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30 J.L. & Educ. 547 (2001)
Zero Tolerance in Schools

handle is hein.journals/jle30 and id is 557 raw text is: CHALK TALK*-
Zero Tolerance in Schools
Zero tolerance policies have come under increasing criticism of late from
parents, students, professors and agencies across the nation as arbitrary, unfair
and unreasonable methods to mete out punishment for various misbehaviors in
the nation's schools. This paper examines a recent study of zero tolerance and
questions whether the policies actually meet the goals they endeavor to reach.
The paper also examines a recent Tennessee case that questions the rationality
of zero tolerance policies in cases where students are unaware that they have
broken any rules.
The term zero tolerance (ZT) refers to those policies which deal out severe
punishment for all offenses, no matter how minor, ostensibly in an effort to
treat all offenders equally in the spirit of fairness and intolerance of rule-break-
ing.' The use of ZT policies began with federal and state drug enforcement
agencies in the early 1980s. By 1988, these programs had received national
attention, and Attorney General Edwin Meese allowed customs agents to seize
the boats, automobiles and passports of any persons crossing American borders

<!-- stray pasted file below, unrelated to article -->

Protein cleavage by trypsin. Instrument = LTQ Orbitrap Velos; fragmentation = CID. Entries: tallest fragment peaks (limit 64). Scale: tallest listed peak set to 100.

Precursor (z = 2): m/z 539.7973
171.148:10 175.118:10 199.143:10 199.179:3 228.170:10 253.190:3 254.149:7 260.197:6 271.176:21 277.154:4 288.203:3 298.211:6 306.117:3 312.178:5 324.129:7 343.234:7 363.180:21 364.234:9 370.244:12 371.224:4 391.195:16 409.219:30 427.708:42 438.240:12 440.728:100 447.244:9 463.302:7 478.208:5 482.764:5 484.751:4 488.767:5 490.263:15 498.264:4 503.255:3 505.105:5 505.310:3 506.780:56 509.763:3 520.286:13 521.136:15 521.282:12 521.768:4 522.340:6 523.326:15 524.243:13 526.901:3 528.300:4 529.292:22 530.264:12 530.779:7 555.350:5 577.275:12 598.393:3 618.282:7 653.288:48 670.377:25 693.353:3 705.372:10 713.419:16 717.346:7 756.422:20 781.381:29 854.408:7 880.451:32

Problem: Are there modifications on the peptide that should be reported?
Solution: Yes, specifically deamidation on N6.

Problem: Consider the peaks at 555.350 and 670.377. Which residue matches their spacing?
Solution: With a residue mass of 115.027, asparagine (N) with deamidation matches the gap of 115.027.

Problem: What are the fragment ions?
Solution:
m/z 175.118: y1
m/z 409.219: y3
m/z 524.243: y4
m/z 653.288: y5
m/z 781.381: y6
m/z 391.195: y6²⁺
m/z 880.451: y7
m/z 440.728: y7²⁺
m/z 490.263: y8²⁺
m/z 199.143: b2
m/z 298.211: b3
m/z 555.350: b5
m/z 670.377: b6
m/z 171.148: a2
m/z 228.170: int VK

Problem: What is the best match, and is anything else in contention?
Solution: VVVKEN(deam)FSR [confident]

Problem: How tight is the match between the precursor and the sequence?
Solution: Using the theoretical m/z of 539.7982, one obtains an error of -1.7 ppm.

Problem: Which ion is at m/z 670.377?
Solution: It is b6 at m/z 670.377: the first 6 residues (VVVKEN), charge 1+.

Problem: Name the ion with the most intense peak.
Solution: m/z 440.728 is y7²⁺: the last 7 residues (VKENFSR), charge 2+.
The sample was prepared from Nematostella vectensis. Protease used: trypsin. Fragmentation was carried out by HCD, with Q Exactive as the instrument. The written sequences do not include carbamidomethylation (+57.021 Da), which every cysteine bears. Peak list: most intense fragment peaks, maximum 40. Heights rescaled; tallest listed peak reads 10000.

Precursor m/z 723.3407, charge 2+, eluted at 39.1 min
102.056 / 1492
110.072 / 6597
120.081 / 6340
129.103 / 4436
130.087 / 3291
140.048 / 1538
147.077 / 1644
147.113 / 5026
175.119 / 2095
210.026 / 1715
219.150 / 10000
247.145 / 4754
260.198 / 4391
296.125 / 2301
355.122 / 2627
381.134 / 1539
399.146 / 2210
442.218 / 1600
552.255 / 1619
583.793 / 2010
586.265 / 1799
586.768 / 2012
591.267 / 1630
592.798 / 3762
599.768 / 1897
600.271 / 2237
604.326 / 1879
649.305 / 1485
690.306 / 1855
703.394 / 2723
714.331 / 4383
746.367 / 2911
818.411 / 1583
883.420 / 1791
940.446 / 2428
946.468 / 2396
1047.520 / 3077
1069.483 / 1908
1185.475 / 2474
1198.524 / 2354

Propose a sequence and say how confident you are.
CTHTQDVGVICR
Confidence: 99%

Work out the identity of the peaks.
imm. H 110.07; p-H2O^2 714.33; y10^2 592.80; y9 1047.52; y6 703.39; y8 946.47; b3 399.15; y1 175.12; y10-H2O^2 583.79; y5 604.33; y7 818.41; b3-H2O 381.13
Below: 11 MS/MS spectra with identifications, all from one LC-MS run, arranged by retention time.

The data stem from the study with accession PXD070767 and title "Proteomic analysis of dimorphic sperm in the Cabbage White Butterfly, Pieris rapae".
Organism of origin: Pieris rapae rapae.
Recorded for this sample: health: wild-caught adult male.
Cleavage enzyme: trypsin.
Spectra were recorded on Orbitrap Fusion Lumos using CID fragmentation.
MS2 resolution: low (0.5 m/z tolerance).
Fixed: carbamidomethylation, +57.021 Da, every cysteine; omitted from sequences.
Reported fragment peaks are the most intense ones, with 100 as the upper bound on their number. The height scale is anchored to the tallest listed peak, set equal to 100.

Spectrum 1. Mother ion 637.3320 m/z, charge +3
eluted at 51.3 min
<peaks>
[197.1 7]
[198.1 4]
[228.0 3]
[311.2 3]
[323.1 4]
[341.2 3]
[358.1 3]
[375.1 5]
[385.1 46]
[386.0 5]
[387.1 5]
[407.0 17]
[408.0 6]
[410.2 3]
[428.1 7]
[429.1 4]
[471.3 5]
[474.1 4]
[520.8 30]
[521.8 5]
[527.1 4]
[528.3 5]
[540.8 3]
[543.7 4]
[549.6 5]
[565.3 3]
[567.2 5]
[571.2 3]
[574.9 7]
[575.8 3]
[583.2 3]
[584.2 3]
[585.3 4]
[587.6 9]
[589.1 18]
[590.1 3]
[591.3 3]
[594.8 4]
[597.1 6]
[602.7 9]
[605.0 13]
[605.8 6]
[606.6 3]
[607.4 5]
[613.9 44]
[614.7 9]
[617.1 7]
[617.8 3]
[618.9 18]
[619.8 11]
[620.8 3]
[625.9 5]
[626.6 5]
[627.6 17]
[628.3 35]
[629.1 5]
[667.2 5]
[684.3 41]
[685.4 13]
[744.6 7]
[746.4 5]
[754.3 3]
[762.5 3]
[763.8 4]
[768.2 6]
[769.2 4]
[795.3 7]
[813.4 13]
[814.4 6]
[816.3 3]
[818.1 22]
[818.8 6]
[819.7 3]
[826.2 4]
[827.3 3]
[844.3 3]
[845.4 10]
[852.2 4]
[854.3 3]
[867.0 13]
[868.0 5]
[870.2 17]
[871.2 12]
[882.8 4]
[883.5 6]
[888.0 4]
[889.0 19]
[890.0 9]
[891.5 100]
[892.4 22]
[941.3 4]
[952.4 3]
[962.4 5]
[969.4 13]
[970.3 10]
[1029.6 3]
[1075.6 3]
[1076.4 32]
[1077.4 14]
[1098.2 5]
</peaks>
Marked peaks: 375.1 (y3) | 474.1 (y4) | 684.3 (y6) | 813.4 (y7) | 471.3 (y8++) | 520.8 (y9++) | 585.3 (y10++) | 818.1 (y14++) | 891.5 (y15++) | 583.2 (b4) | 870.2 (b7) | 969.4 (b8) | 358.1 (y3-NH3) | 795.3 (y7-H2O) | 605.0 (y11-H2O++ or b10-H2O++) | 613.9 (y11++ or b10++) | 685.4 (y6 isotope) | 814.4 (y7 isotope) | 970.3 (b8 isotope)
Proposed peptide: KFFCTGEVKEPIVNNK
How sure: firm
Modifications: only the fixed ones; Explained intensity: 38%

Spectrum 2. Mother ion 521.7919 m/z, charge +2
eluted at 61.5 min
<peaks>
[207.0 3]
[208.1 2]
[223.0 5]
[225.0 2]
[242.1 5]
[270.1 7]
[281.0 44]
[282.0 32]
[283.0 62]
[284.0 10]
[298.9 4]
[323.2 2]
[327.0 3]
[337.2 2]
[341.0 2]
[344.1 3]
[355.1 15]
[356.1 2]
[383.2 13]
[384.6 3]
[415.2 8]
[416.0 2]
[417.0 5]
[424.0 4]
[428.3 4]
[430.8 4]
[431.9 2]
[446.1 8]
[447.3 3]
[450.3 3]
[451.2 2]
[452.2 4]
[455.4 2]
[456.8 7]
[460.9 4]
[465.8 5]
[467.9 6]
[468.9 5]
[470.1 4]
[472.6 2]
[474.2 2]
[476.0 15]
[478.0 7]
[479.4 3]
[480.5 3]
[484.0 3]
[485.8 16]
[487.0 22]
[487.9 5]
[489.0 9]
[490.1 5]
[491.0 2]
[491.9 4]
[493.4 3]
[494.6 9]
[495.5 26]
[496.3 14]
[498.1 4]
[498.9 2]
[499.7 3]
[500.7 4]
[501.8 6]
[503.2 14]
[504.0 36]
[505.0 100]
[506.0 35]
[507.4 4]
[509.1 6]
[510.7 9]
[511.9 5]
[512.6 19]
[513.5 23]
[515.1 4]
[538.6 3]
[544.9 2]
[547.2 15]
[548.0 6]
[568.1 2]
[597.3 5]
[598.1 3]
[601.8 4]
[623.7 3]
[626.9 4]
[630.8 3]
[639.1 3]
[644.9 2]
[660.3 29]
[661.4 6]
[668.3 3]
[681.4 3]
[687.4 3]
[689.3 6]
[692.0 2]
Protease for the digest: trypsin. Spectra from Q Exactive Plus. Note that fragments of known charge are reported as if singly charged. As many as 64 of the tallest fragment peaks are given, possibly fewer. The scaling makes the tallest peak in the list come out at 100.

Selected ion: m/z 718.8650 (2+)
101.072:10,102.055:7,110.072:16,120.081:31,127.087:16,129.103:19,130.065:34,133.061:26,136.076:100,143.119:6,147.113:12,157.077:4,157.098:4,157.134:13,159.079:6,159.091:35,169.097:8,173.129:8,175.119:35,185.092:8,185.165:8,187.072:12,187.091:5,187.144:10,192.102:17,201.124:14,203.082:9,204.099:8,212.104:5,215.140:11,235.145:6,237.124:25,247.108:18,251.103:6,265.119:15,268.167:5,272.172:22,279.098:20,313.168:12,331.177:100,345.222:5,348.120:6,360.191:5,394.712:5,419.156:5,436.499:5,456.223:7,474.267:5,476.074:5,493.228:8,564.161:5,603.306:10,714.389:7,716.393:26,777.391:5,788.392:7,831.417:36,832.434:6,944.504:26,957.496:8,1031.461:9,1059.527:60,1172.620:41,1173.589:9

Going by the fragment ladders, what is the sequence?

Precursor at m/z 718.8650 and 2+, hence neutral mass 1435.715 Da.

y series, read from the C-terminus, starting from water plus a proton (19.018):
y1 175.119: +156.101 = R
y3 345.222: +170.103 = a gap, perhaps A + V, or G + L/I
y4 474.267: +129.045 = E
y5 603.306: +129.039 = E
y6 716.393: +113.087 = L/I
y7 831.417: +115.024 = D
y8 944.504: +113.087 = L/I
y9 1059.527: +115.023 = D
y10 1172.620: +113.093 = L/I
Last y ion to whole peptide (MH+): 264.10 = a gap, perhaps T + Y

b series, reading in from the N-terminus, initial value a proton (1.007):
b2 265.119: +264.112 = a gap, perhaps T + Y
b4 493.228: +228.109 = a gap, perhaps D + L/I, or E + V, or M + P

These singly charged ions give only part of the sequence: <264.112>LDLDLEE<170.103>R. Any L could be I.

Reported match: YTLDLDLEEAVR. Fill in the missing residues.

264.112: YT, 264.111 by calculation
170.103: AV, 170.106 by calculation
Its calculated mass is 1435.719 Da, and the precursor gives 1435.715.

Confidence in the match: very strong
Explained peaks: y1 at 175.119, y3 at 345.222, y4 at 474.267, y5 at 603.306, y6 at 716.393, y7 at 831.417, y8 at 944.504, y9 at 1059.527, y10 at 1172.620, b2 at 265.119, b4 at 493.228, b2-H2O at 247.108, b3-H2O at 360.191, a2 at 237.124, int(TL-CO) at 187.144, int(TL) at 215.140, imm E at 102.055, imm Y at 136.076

who were found with even trace amounts of drugs. The ZT craze spread quick-
ly and soon was being used in such diverse areas as racial intolerance, home-
lessness, sexual harassment and boom boxes.'
ZT policies then, as they do now, engendered an enormous amount of contro-
versy and occasionally yielded harsh results. The U.S. Customs Agency final-
ly halted its ZT policy in 1990 after its strict application of the rules led to a
seizure of two research vehicles. However, just as those ZT policies were being
phased out, schools around the country began phasing them in. By 1993 ZT
policies were being used by school boards across the country, and a national
mandate for these policies was issued by the 1994 Gun-Free Schools Act. This
Act requires a mandatory expulsion of one year for possession of a weapon on
campus and students breaking this rule are referred to either the criminal or
juvenile justice system. The ZT policies in schools now embrace not only the
*The Chalk Talk section is comprised of short articles by the staff of the Journal, pinpointing issues of
current interest in education law that, though they should be addressed, are not presently deserving of lengthy
treatment.
1. Russ Skiba & Reece Peterson, The Dark Side of Zer Tolerance: Can Punishment Lead to Safe
Schools? 80 Pm DELTA KAPPAN 372, (1999).
2. See id.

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